In general, copy protected CDs will play on most CD players. However, quite a few problems are known with car-radios, certain DVD-players, and portable players. On most computer CD-ROMs drives, they will completely fail to play. To circumvent this problem and to be able to listen to a copy-protected CD in your computer, many CDs feature a player software, which installs itself and then plays some compressed version of the music. But didn't I actually buy the CD to get superior sound quality, instead of some player, which plays mp3s I could have downloaded from the internet? In addition, these players only work with Windows and on Macintosh systems. What can I do if there is Linux or some other operating system installed on my computer? This software player stuff is no solution.

But it still gets worse. Even if the CD can be played, there may be audible distortions, results of the digital "scratches" of the copy protection. These "scratches" also make the CDs more vulnerable to real scratches. The error-correction is busy correcting the digital "scratches", and may fail to do so when there are also real scratches, thus shortening the life-span of such discs.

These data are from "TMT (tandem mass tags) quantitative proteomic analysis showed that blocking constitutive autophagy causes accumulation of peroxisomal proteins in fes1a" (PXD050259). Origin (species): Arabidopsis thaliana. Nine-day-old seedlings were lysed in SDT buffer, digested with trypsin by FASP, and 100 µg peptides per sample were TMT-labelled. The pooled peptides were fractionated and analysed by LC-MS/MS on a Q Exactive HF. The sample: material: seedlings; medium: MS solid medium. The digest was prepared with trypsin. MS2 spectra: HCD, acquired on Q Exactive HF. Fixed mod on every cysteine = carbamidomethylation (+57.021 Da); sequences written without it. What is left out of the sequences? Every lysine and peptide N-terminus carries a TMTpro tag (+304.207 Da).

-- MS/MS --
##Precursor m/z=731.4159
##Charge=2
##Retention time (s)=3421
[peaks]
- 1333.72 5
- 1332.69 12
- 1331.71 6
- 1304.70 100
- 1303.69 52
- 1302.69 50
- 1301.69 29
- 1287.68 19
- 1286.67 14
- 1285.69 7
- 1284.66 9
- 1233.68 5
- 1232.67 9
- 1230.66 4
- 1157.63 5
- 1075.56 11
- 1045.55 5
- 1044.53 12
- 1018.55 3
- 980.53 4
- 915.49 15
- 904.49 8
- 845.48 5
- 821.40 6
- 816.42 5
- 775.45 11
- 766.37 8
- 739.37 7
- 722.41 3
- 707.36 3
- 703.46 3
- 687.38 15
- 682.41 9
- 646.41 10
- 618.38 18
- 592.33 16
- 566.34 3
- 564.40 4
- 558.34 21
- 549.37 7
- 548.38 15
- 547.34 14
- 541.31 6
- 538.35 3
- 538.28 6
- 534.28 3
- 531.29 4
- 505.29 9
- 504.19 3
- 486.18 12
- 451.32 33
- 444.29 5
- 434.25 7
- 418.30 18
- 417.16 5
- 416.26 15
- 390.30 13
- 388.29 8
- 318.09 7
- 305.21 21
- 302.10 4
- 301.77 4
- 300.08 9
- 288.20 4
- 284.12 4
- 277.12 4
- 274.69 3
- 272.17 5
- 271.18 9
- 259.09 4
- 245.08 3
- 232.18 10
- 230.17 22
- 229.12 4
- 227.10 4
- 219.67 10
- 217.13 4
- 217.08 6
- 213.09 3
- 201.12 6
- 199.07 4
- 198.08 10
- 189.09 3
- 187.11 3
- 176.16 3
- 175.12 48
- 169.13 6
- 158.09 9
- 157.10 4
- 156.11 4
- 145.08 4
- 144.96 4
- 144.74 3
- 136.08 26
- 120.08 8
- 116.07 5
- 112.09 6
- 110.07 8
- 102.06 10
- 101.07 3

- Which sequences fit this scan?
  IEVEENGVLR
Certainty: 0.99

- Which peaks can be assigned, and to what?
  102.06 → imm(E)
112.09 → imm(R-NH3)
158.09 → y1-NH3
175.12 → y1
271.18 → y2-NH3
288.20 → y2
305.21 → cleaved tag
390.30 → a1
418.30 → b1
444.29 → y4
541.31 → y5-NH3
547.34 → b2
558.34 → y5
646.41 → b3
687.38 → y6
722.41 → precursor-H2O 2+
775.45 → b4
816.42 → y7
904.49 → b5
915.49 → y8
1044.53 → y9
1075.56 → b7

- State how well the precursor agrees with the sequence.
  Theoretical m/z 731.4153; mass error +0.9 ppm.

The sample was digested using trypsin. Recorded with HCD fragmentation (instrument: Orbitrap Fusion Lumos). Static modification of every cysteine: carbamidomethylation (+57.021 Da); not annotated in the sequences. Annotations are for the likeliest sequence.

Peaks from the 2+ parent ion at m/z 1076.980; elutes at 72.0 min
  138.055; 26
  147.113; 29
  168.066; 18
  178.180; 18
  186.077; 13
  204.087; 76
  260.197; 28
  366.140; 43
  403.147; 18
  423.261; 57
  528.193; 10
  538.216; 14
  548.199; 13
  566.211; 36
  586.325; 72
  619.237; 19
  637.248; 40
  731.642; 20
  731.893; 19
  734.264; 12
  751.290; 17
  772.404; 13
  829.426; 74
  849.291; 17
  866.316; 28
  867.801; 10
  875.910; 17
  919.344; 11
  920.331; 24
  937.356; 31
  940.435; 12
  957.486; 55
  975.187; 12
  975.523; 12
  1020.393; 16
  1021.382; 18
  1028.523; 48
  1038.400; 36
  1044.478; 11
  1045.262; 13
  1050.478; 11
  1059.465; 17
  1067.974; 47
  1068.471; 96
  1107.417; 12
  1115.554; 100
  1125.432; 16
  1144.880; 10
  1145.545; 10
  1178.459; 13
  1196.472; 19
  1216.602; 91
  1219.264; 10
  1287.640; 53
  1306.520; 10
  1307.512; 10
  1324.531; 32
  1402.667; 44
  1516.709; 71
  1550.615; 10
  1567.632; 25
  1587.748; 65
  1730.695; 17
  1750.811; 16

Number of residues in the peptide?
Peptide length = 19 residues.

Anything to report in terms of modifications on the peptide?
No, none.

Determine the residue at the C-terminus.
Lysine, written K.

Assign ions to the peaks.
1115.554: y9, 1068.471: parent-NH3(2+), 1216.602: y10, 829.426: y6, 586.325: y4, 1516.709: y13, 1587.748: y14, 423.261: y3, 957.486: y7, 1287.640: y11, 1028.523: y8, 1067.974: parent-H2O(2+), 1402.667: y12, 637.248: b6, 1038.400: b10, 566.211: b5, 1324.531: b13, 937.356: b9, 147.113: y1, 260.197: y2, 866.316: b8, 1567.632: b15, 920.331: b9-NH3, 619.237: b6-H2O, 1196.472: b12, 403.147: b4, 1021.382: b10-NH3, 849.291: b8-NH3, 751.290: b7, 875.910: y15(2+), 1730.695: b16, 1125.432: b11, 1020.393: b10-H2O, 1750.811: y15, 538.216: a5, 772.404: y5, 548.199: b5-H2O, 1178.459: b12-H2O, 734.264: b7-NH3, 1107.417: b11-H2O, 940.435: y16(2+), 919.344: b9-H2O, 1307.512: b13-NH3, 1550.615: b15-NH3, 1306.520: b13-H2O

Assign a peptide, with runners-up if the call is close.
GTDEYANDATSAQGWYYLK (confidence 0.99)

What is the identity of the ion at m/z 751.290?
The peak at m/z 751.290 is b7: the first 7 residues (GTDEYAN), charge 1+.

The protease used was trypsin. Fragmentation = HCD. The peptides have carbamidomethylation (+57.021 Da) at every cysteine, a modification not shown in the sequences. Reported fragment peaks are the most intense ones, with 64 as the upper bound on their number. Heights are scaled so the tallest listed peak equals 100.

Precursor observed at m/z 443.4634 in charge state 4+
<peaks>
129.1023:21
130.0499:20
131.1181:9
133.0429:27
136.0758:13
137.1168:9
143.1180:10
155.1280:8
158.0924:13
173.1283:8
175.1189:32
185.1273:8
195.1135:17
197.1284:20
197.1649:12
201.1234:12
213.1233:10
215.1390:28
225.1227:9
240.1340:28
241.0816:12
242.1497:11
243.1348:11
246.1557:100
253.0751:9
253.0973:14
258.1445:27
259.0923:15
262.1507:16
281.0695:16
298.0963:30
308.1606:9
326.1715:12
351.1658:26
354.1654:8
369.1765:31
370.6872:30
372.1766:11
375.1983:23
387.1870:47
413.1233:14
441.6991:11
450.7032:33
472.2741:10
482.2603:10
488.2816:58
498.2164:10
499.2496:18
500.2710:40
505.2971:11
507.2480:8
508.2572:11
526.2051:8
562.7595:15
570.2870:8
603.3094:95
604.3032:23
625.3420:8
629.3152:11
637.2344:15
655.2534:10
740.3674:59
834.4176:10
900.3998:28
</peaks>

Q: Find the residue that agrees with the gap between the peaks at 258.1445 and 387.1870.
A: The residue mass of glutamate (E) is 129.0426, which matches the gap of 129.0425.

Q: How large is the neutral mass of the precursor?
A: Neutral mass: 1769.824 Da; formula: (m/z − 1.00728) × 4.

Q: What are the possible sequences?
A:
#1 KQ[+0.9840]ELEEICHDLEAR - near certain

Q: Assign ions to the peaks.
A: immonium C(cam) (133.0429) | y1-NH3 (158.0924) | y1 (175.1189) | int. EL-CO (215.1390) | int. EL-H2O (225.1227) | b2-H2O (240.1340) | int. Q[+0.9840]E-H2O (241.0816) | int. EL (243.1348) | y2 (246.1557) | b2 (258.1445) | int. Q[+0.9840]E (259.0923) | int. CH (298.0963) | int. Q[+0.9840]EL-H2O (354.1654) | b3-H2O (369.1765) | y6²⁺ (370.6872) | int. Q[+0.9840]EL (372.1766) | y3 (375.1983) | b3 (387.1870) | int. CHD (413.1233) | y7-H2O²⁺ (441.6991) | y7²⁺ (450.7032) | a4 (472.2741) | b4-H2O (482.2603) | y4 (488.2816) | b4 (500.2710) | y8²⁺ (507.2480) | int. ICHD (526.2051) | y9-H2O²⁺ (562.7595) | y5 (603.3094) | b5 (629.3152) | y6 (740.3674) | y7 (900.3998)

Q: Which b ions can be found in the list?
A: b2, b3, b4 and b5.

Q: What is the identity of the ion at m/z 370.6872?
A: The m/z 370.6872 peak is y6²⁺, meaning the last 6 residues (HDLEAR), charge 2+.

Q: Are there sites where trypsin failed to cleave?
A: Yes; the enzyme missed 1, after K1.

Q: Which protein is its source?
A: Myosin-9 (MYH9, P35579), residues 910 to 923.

Since copy protection violates the standard for audio CDs, protected discs do not carry the "Compact Disc Digital Audio" logo, but some "Copy Control" logo, which seems to be a new "standard". However, copy protection is not written down in any standard. It will change and evolve, as record labels struggle to develop new ways of preventing their CDs from being copyable. If there was a fixed standard, it couldbe broken into easily – that would not be too clever, from the label's point of view.